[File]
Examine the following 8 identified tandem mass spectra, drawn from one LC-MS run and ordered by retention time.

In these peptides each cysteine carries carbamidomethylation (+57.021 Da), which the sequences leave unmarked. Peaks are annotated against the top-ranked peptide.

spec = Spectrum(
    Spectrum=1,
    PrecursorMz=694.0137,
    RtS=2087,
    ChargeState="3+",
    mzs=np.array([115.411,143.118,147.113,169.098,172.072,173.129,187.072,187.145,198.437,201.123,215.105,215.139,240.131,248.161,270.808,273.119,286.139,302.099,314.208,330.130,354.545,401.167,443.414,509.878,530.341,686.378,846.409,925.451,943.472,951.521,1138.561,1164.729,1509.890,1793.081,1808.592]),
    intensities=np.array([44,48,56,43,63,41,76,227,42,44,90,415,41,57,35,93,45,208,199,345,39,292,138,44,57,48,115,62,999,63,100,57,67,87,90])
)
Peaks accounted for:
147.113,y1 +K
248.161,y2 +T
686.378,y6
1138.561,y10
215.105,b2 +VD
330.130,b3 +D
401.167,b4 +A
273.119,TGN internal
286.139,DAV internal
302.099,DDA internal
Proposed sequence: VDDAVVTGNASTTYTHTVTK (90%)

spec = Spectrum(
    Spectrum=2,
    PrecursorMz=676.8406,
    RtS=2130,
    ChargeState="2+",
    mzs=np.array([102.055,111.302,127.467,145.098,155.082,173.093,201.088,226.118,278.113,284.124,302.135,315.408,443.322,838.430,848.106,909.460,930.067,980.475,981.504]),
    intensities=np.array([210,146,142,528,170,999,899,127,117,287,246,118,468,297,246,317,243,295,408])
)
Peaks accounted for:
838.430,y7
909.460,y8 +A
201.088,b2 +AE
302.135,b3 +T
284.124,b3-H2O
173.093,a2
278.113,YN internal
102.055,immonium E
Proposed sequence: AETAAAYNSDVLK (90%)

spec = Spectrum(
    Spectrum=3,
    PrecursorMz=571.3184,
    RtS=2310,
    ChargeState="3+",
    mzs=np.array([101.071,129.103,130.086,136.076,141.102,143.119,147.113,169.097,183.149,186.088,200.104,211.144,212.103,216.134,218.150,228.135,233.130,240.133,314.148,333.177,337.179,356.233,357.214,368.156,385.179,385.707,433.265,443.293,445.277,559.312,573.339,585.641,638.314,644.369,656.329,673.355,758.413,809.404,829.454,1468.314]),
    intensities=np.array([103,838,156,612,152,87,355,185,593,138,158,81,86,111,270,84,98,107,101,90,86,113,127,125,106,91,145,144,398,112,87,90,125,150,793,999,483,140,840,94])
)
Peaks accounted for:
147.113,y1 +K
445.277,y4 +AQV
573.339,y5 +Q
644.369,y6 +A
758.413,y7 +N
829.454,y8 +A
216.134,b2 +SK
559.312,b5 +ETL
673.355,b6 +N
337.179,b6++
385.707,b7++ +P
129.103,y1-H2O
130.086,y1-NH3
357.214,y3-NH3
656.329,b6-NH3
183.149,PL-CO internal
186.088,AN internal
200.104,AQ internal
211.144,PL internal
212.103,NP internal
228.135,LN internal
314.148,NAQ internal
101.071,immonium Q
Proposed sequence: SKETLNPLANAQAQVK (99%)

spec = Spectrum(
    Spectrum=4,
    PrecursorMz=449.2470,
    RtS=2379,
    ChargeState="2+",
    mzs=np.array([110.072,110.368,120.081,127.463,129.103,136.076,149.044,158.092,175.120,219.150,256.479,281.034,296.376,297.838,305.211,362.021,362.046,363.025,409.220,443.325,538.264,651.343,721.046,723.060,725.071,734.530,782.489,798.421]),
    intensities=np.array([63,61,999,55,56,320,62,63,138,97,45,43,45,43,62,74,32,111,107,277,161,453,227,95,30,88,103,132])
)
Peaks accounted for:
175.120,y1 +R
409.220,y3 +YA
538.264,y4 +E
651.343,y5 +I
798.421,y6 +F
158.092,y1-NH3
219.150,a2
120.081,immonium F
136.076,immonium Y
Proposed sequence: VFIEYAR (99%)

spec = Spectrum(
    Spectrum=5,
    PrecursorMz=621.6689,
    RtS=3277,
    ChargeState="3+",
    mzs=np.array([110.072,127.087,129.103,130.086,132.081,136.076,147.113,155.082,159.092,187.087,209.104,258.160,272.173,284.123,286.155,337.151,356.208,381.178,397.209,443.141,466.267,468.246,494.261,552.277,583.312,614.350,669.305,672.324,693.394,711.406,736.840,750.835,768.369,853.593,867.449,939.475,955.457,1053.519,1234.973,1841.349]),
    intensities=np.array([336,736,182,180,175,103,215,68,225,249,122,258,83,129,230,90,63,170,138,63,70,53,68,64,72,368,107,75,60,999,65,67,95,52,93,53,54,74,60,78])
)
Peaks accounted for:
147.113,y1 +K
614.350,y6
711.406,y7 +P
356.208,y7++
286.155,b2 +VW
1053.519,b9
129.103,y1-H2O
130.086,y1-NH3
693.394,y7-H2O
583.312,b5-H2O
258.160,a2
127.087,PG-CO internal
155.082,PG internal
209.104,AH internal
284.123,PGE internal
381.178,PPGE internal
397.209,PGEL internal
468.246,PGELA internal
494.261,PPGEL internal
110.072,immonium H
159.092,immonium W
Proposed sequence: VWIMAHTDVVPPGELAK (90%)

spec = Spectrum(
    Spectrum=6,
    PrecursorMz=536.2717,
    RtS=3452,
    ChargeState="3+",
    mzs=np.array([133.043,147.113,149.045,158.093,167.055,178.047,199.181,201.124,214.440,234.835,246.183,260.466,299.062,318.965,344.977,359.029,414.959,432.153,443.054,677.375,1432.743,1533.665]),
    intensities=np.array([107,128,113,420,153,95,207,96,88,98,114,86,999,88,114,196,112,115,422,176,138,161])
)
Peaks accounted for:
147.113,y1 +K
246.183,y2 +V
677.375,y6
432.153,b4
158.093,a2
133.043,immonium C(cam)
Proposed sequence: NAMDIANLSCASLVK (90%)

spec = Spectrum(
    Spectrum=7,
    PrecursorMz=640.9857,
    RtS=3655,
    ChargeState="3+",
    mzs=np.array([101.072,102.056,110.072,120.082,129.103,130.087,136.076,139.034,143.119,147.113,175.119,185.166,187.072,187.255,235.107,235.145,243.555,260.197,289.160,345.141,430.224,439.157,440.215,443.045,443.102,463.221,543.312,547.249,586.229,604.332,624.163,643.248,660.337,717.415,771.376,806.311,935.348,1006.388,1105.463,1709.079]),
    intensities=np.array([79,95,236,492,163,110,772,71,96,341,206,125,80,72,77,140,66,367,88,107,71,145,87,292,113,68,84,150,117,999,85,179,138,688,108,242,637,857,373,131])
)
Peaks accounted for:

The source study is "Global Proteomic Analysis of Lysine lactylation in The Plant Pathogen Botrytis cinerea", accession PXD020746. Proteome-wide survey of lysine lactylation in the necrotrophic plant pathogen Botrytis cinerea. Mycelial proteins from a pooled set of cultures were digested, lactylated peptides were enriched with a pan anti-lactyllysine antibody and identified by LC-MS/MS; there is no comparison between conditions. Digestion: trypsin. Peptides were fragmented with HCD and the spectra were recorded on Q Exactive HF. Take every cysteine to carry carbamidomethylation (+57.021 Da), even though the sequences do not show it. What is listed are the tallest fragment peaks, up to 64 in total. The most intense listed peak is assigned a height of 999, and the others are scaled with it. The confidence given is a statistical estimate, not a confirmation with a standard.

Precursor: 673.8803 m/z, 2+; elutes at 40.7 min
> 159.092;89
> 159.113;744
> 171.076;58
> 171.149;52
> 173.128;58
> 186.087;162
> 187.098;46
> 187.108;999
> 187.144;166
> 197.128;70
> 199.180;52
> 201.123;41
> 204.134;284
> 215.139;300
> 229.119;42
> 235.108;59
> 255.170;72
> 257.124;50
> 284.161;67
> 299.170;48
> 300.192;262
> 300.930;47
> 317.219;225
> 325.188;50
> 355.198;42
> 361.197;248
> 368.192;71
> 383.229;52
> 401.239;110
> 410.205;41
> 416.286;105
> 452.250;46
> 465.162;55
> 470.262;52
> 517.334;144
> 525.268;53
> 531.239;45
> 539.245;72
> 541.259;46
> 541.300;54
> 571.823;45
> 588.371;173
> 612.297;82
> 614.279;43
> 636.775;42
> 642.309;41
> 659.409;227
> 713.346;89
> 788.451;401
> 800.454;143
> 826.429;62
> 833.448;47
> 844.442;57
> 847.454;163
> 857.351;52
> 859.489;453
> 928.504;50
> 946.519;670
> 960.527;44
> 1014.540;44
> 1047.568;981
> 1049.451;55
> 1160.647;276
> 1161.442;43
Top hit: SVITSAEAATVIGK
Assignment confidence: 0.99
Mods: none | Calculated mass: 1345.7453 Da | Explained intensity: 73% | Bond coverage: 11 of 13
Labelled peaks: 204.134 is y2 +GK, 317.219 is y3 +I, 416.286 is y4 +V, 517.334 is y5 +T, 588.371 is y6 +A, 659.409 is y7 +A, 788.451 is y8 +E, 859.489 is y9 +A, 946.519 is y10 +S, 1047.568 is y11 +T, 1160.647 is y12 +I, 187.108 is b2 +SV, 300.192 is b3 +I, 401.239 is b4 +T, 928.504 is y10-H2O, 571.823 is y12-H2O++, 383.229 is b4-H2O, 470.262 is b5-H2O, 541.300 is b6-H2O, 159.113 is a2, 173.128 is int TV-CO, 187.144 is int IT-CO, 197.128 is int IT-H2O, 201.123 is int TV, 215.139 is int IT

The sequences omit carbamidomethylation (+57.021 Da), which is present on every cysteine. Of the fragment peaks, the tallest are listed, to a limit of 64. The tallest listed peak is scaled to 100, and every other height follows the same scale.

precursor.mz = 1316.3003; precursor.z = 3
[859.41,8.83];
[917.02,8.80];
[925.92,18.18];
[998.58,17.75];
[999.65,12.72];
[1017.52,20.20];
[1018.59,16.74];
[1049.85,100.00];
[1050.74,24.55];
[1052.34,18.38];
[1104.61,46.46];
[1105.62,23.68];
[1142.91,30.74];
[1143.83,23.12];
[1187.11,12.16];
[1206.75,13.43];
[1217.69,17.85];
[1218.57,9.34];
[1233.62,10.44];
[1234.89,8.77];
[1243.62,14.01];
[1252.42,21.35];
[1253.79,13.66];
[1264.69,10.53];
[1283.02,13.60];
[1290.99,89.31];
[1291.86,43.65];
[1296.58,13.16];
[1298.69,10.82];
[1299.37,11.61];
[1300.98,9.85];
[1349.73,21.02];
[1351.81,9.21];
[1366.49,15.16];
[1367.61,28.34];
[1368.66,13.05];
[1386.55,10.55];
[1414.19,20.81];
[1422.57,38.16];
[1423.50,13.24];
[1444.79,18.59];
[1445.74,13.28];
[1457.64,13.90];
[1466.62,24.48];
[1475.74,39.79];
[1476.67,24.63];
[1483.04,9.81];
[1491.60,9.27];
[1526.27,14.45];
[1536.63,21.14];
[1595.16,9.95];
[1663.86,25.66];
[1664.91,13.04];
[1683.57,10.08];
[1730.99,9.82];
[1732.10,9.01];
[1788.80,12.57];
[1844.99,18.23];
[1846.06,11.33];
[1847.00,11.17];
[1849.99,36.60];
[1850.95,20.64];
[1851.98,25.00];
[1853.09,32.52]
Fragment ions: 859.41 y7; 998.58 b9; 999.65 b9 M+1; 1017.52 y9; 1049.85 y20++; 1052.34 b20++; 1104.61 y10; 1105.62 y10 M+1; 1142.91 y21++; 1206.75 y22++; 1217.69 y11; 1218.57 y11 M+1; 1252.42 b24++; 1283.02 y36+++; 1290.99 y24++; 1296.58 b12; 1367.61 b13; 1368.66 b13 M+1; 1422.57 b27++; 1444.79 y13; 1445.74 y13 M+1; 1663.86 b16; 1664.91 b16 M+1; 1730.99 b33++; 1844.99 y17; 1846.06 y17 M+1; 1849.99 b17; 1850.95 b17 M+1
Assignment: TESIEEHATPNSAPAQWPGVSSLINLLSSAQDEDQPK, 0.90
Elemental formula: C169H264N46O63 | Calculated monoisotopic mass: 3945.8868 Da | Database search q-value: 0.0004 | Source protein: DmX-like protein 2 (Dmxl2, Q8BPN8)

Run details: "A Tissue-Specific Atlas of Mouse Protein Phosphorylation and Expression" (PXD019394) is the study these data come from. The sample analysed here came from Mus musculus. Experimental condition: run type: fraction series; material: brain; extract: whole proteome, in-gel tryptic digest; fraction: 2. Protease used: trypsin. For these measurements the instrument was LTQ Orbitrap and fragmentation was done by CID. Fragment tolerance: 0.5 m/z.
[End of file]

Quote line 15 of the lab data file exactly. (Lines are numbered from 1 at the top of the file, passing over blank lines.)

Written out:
1138.561,y10